Kimmy Schmitt, Trauma, and Brightly Colored Cardigans

Content warnings: sexual assault, abduction, mental health

The first time I watched “The Unbreakable Kimmy Schmitt,” I didn’t love it. I was studying abroad in Turkey at the time and spending a lot of time alone—and, though I didn’t know it, I was still processing a lot of my own anxiety and trauma, which manifested mostly in wearing dark colors and writing slam poetry.

So I didn’t find Kimmy particularly relatable.

But then season two came out, and I went to a lot of therapy (those two things were simultaneous but unrelated), and finally I get it. Revisiting the show through the Mental Dam has been a delight.

The premise, for those of you who have not born witness to Tina Fey’s legendary career, is that the show follows Kimmy Schmitt’s move to New York after being liberated from an underground bunker where she was held hostage for twelve years. She quickly accumulates a sort-of-community of funny and complicated friends, and as in all of Fey’s work, quirky adventures ensue.

Certainly, Kimmy is a female character written by a female person. That said, she’s not exactly an everywoman. Kimmy is unrelentingly positive, trustingly clueless, and wears her heart on her sleeve. I know few people who see themselves in her, and that’s probably for the best, since she’s pretty annoying. The brilliance of this character comes not in how she deals with every day, but in how she deals with trauma.

The bunker itself is presented in a pretty light, comedic way—every flashback scene that takes place there has at least one big punchline, and references to it are mostly jokes. Nevertheless, there are definitely allusions to how dark and terrifying that period of Kimmy’s life likely was, including forced labor, torture, and possibly sexual assault.

What this show does best is present trauma as part of a survivor’s life. Some days Kimmy seems fixated on the bunker, some days she avoids the topic, some days it just doesn’t come up. She knows who she can talk to for support and who she can’t. She has certain strengths and coping strategies—as well as fears and triggers—that originate from her experience and change the way she interacts with the world. Fey’s (and Robert Carlock’s) absurdist humor flows from everyone who enters Kimmy’s world, but paints this part of Kimmy herself as deeply real and powerful.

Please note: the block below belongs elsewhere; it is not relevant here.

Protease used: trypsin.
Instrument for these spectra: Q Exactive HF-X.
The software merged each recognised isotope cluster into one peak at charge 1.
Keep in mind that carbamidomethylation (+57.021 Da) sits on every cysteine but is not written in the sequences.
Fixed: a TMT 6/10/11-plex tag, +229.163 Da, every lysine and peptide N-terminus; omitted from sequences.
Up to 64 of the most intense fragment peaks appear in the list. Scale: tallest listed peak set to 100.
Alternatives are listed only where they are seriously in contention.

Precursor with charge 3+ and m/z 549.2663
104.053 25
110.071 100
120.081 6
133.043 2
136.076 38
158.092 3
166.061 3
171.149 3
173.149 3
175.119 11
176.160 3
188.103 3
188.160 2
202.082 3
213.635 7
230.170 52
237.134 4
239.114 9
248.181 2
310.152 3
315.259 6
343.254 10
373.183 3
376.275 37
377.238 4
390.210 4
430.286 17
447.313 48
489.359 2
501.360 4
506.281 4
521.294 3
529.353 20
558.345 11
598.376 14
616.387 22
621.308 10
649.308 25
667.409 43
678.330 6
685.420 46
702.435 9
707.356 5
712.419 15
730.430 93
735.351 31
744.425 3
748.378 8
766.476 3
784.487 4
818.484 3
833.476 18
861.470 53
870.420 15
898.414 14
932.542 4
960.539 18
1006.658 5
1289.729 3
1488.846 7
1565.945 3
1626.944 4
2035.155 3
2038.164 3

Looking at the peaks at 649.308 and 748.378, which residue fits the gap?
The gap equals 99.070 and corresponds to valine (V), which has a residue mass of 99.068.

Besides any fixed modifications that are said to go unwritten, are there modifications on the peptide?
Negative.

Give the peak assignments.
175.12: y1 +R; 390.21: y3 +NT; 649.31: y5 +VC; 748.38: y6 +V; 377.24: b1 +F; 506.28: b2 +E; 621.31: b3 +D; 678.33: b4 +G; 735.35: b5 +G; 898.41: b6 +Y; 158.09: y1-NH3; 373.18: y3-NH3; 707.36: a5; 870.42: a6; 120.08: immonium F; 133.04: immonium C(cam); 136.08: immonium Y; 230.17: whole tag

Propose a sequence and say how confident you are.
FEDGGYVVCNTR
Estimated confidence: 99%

And as Kimmy herself says: “I survived. Because that’s what women do. We eat a bag of dirt, pass it in a kiddie pool, and move on.” (Season 1, Ep. 8)


Lenu and Lina- A Real Look at Friendship

by Crysta Jarczynski

It took me about a year and a half but I finally finished The Neapolitan Novels  by Elena Ferrante. They are four novels that follow the protagonist Elena (Lenu) Greco through her life, starting in a poor neighborhood in Naples, and how it is influenced by her best friend, Raffaela (Lina) Cerullo. The novels include such a large cast of characters that Ferrante lists everyone and their relations at the beginning of each novel- in case you lose track.

Elena and Lina are both very intelligent girls and they are drawn together by this shared trait. While Elena continues her education through high school and college and becomes a well-known author, Lina’s parents do not allow her to continue past grade school and she stays in the neighborhood for her whole life. Both women have vastly different experiences of success, romance, motherhood, and coping with living a live surrounded by violence. Their friendship is far from perfect; like many lifelong friendships they grow apart and back together multiple times throughout the novels. Their relationship is influenced by jealousy from both parties- Elena is jealous of a natural intelligence and control over others that Lina seems to possess while Lina is jealous of Elena’s upward mobility and the distance she’s created between herself and the neighborhood. They both see the other as more powerful. The story is told only from Elena’s perspective, so as readers we never really get to know for sure what is going on in Lina’s mind, except what she shares with Elena and sometimes that’s very limited. But Elena is a champion speculator.